Cytotoxic Lactalbumin-Oleic Acid Complexes in the Human Milk Diet of Preterm Infants

Nutrients. 2021 Nov 30;13(12):4336. doi: 10.3390/nu13124336.


Frozen storage is necessary to preserve expressed human milk for critically ill and very preterm infants. Milk pasteurization is essential for donor milk given to this special population. Due to these storage and processing conditions, subtle changes occur in milk nutrients. These changes may have clinical implications. Potentially, bioactive complexes of unknown significance could be found in human milk given to preterm infants. One such complex, a cytotoxic α-lactalbumin-oleic acid complex named "HAMLET," (Human Alpha-Lactalbumin Made Lethal to Tumor cells) is a folding variant of alpha-lactalbumin that is bound to oleic acid. This complex, isolated from human milk casein, has specific toxicity to both carcinogenic cell lines and immature non-transformed cells. Both HAMLET and free oleic acid trigger similar apoptotic mechanisms in tissue and stimulate inflammation via the NF-κB and MAPK p38 signaling pathways. This protein-lipid complex could potentially trigger various inflammatory pathways with unknown consequences, especially in immature intestinal tissues. The very preterm population is dependent on human milk as a medicinal and broadly bioactive nutriment. Therefore, HAMLET's possible presence and bioactive role in milk should be addressed in neonatal research. Through a pediatric lens, HAMLET's discovery, formation and bioactive benefits will be reviewed.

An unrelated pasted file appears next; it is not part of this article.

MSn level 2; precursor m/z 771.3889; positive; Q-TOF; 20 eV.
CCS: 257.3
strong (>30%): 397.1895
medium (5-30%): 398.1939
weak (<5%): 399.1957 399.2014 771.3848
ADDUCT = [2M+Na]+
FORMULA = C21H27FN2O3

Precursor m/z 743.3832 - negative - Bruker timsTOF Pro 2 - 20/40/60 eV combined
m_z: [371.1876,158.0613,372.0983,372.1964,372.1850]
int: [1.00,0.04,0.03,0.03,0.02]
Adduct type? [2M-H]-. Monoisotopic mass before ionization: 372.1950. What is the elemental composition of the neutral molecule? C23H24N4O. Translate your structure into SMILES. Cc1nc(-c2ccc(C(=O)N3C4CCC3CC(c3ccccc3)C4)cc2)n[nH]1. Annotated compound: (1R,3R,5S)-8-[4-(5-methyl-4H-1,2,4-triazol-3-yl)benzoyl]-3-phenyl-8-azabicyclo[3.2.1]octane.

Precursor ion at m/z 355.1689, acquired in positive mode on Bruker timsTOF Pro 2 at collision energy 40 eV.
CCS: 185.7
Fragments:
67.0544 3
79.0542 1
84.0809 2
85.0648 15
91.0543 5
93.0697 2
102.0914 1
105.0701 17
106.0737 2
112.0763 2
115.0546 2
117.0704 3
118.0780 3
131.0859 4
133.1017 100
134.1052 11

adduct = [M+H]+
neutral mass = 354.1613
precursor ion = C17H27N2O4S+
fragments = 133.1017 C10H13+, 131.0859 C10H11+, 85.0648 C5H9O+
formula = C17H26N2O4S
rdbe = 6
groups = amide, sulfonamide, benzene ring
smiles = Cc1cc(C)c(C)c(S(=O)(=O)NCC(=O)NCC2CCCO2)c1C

Keywords: HAMLET; NF-κB pathway; bioactive proteins; cytotoxicity; human milk; inflammation; necrotizing enterocolitis; pasteurization.

Publication types

  • Review

MeSH terms

  • Caseins / chemistry
  • Cytotoxins / toxicity*
  • Diet / adverse effects
  • Food Handling*
  • Food Storage
  • Humans
  • Infant, Newborn
  • Infant, Premature*
  • Lactalbumin / toxicity*
  • Milk, Human / chemistry*
  • Oleic Acids / toxicity*


  • Caseins
  • Cytotoxins
  • HAMLET complex, human
  • Oleic Acids
  • Lactalbumin